by B.B. Pelletier
Before we begin, there are 3 new articles up, and they’re about accuracy. The September podcast is also live.
Today, I’ll do a second velocity test of the Browning 800 Mag. In the first velocity test, done in Part 2 of this report, the velocities I recorded were considerably slower than those other shooters had seen. I was met with a large outcry to shim the breech seal and test again. That work, coupled with my extremely busy schedule (I’m in New York, filming more episodes of American Airgunner right now) made me put this project on the back burner until now.
The first thing I did was remove the breech seal, which in the Browning is not an o-ring but a formed seal, much like Weihrauch rifles have. You can see in the photo that it’s much deeper than an o-ring, so of course the groove it fits into is also much deeper. I was fortunate to still have a couple steel shims Vince had sent me for the Diana 27 breech seal project, so all I had to do was drop one in the channel and reinstall the breech seal.
To keep things the same, I tested each pellet from the first velocity test in the same order as last time. You may not recall that in the first test I actually tested the gun twice, because the numbers started decreasing after some testing had been done. The dieseling was diminishing significantly, so I had to retest the first pellets to see what velocities they really produced.
Gamo Match pellets produced an average velocity of 450 f.p.s., with a spread from 412 to 469. In this test, they averaged 651 f.p.s., with a spread from 644 to 656. That’s an increase of 201 feet per second, which is a dramatic change. Note, also that the velocity spread dropped from 57 f.p.s. to just 12. So, the higher breech seal stabilizes the powerplant.
RWS Basic pellets are lightweight, at just 7 grains weight. They averaged 455 f.p.s. in test one, with a spread from 434 to 471. In this test, the average increased to 665 f.p.s., and the spread was from 654 to 681. Again, the velocity jumped 210 f.p.s. and the total spread for 10 shots dropped slightly from 34 f.p.s. to 31.
This is where the test got squirrelly. Some Raptors fit extremely tight and others fit loose. So they vary in size by a large margin.In the first test, Gamo Raptor pellets averaged 456 f.p.s. with a spread from 347 to 510 f.p.s. I knew something was wrong just from those numbers. In this test, the average was 723 f.p.s. and the spread went from 668 to 770. So, the velocity jumped up by 267 f.p.s. and the huge spread of 163 f.p.s. dropped slightly to 102 f.p.s. Once again, we see that Gamo Raptors are not meant for the Browning 800 Mag pistol.
700 f.p.s. air pistol?
One reader asked me if this would have been the first pistol I ever saw top 700 f.p.s., if the breech seal had been working correctly in the first test. I said I wasn’t sure, but here’s the deal with that. If the Pittsburgh Steelers had not won the 2009 Super Bowl, the Arizona Cardinals would have. You can always play “What if?” games, and it doesn’t matter. What matters is what actually happens. Yes, the Browning 800 Mag is a legitimate 700 f.p.s. air pistol, when shooting non-lead pellets.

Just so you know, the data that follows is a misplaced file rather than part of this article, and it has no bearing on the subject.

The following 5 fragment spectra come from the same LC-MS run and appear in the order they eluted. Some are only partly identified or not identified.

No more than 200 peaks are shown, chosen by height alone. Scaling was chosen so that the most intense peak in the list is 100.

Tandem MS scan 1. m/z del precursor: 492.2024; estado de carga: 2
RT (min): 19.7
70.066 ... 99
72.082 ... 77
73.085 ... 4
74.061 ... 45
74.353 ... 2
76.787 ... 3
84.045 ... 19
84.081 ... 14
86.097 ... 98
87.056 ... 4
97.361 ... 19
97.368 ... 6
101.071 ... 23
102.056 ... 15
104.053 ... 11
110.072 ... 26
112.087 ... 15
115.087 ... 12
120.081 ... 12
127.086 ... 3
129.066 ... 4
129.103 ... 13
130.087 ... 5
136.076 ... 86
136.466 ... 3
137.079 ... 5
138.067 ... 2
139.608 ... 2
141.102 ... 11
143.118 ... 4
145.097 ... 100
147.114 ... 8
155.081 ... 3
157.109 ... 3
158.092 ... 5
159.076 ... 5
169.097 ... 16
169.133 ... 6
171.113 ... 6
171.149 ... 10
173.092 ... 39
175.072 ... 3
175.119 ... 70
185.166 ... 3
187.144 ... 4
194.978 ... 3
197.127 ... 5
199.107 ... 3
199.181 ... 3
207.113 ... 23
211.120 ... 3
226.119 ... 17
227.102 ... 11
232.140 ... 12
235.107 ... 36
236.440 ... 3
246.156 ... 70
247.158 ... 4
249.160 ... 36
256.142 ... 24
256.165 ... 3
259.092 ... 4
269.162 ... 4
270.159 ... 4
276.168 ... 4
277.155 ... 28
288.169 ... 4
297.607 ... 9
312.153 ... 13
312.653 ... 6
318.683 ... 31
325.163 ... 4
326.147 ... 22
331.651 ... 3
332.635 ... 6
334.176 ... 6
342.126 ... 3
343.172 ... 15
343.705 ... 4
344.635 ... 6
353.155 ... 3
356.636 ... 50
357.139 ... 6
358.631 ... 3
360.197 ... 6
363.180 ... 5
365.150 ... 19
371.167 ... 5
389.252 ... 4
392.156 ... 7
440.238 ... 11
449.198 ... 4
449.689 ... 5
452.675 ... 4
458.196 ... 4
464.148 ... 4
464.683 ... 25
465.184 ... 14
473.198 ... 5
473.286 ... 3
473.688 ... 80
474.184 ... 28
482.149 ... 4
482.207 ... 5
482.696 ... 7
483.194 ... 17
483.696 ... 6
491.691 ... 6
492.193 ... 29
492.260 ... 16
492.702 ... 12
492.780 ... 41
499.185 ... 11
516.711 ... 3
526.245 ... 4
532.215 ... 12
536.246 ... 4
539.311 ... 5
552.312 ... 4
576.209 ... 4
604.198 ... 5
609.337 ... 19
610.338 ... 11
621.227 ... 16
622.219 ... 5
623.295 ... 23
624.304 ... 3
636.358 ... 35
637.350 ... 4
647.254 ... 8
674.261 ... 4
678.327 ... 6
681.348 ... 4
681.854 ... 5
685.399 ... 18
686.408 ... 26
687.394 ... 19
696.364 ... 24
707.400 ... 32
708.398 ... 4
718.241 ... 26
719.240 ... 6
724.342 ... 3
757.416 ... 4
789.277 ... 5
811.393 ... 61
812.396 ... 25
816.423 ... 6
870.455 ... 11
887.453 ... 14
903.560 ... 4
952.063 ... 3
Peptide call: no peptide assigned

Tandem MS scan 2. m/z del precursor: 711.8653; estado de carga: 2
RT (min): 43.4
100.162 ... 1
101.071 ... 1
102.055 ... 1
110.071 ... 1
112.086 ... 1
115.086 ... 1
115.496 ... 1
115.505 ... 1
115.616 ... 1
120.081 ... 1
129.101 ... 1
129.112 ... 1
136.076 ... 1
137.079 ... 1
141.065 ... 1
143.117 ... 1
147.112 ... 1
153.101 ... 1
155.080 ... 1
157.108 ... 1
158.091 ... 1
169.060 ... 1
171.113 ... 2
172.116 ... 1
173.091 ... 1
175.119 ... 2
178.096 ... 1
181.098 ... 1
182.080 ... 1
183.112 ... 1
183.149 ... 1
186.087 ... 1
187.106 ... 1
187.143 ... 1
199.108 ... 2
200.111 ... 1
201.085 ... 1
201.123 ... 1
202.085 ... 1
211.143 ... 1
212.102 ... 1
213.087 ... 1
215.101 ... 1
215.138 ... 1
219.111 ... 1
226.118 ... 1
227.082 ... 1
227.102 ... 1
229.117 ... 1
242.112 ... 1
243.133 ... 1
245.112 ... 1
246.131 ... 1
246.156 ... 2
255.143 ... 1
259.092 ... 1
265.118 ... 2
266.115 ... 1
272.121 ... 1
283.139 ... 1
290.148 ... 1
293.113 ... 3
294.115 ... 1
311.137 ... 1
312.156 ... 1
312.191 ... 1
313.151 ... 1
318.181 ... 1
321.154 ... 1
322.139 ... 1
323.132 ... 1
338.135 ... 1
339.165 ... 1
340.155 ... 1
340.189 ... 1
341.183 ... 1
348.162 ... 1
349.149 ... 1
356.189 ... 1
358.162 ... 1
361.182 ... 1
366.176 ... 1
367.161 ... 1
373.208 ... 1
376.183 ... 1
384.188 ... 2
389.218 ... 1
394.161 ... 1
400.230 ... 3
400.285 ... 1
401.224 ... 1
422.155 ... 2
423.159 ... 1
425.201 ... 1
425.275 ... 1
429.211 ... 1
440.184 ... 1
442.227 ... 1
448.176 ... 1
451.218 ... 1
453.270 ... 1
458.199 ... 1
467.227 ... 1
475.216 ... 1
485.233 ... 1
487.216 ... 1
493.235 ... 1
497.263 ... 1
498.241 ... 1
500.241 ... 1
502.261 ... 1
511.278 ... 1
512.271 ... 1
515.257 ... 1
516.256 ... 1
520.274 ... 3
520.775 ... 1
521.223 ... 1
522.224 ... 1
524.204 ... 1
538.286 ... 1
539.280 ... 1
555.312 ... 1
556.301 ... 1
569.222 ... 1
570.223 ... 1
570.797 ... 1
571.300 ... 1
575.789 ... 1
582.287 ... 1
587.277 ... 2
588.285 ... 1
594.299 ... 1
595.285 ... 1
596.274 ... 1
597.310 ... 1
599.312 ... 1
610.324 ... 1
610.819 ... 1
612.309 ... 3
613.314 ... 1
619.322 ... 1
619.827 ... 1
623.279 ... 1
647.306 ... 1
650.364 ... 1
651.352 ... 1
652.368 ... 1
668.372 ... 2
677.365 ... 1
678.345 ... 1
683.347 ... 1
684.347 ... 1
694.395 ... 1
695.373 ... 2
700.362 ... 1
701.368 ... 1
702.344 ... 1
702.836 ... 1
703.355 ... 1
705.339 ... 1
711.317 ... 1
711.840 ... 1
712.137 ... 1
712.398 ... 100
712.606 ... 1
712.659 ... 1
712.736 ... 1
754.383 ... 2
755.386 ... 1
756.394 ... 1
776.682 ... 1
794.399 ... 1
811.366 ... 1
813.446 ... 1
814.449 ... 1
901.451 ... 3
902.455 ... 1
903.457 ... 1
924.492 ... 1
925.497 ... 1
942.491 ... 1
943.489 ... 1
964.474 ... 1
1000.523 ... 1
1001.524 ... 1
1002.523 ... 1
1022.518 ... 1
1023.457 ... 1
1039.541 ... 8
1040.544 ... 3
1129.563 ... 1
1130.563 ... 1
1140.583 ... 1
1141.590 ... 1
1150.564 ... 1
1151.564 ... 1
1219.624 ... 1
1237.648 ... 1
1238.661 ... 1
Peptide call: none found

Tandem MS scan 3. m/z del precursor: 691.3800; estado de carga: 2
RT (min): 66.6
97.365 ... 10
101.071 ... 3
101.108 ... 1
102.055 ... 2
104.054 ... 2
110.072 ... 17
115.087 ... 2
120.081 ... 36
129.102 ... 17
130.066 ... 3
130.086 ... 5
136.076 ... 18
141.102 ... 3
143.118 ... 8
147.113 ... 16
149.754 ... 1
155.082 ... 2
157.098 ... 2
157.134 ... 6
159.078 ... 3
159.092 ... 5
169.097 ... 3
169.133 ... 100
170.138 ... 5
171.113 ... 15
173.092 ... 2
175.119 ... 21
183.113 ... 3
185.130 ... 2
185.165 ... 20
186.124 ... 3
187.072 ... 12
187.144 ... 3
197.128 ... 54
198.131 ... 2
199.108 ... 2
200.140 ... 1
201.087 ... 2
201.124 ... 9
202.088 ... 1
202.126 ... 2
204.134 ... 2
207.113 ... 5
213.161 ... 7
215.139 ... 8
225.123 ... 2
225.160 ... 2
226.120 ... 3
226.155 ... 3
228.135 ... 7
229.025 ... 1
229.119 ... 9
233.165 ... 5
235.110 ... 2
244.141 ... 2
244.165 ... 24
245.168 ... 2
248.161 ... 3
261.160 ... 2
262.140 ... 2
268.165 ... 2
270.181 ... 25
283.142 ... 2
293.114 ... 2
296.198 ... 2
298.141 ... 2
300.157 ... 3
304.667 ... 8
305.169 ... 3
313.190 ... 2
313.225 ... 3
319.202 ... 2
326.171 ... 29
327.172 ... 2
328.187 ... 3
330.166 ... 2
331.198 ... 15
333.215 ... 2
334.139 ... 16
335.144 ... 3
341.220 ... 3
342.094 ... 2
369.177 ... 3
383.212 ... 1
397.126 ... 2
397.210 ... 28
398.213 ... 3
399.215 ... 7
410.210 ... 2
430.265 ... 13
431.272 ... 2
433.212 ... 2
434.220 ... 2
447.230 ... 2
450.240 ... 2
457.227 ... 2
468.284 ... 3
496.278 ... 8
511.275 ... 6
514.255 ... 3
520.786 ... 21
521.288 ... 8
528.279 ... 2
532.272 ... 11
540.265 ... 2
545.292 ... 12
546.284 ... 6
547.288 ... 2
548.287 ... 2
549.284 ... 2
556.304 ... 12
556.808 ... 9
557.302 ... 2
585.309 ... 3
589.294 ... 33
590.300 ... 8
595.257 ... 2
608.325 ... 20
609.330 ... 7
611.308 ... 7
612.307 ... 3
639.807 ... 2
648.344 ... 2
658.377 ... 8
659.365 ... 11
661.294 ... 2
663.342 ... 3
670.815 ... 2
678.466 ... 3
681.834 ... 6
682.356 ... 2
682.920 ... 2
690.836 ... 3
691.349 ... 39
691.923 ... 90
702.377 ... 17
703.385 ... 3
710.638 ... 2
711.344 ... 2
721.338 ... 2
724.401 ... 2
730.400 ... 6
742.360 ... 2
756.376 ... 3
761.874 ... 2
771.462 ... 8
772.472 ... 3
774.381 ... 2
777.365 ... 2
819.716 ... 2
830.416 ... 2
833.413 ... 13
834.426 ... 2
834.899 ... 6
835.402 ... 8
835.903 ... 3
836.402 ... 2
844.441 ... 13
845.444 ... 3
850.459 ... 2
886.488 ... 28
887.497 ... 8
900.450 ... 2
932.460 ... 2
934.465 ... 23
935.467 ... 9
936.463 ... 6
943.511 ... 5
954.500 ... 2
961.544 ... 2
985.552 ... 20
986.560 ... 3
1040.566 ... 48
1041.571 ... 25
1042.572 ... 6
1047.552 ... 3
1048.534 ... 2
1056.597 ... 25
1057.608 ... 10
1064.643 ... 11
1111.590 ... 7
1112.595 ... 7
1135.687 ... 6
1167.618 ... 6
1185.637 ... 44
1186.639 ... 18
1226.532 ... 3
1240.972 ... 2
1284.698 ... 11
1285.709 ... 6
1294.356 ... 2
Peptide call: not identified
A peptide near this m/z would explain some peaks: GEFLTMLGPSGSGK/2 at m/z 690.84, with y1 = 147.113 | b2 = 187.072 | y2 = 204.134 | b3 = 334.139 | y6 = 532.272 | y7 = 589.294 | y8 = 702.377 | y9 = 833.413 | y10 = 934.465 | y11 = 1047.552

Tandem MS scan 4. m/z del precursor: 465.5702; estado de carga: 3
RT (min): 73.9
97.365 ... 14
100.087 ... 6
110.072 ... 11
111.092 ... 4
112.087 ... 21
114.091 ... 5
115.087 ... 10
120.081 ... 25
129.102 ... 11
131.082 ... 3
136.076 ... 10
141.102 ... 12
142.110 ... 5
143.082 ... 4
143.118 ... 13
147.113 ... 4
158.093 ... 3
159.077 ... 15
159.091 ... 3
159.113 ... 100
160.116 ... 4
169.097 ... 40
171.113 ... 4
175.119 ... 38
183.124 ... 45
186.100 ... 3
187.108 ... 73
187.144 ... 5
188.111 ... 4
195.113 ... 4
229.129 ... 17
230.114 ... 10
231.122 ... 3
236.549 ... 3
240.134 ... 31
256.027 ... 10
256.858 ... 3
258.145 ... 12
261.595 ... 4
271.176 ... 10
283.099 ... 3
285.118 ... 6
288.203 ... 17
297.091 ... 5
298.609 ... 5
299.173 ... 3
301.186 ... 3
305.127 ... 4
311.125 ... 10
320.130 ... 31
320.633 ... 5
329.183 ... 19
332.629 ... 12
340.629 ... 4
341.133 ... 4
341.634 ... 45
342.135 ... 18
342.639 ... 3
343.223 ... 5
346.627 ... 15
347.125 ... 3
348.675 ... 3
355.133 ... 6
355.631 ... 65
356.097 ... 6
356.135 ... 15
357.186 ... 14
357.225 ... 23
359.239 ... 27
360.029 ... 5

800 f.p.s. air pistol?
Someone also asked me to test the pistol with Crosman Silver Eagle hollowpoints, which are the undisputed velocity champs of the lead-free set. These pellets fit the breech much better than the Raptors, though some did fit pretty tight. They were not tested in the first test, so all we have is the results of this test. The average was 846 f.p.s. and the spread ranged from 823 f.p.s , to 869 f.p.s. That’s a spread of 46 f.p.s. You can’t get these 4.8-grain pellets anymore, but they do show the pistol is capable of velocities over 800 f.ps. That’s not just dramatic–it’s phenomenal! And it shows clearly that the Browning is more powerful than the RWS LP8
The LP8 averaged 755 f.p.s. with Silver Eagle hollowpoints. The 800 Mag was 91 f.p.s. faster! So, that breech seal that I shimmed made one heck of a huge difference in performance.
Toward the end of this velocity test, I checked the cocking effort, again. In the first test, it measured 47 lbs. on my bathroom scale. This time it measures 45 lbs. It’s wearing in, but no big dropoff as some people had hoped.
Next, we’ll look at accuracy, which matters even more than velocity.
54 thoughts on “Browning 800 Mag – Part 3”
BB: Do you think Tom Gaylord would mind if xerox copies of the R1 Book were being given away?
B.B. & Tom are the same person.
Yes, Tom would mind & so would I (I'm his wife). Our international copyright protection is still in effect on everything Tom and/or I have written.
We plan to reprint all of our publications, but we just don't have the time to get things going right now.
Thanks for checking with us!
RE: Round Groups & Pellet Spiraling
Pellets don't have to spiral (corkscrew) to get round groups. Assuming target paper is the X-Y plane, the error of X equals error of Y, where X and Y are both Gaussian. The result is a circle.
Let's let X be in the vertical direction. Then if there is a wide velocity spread, you get not a circle, but an oval. The major (longer) axis will be along X.
Thus the pellets don't have to corkscrew through the air to get a circular POI.
Some of these airgun companies should be sending you holiday presents for fixing their guns and retesting them. Can you imagine how many people wouldn't be buying this Browning 800 based on the first set of velocity numbers? 200+ FPS being given away because of a shim.
It also goes to show how useful a chronograph can be. Don't have one? Well, your gun might be only doing 460 when it should be hitting 660. How would you know otherwise?
There's a lot of interesting stuff in this report.
Thanks for the re-test and thanks for giving Vince B's breech shimming a go. Attaboy Vince!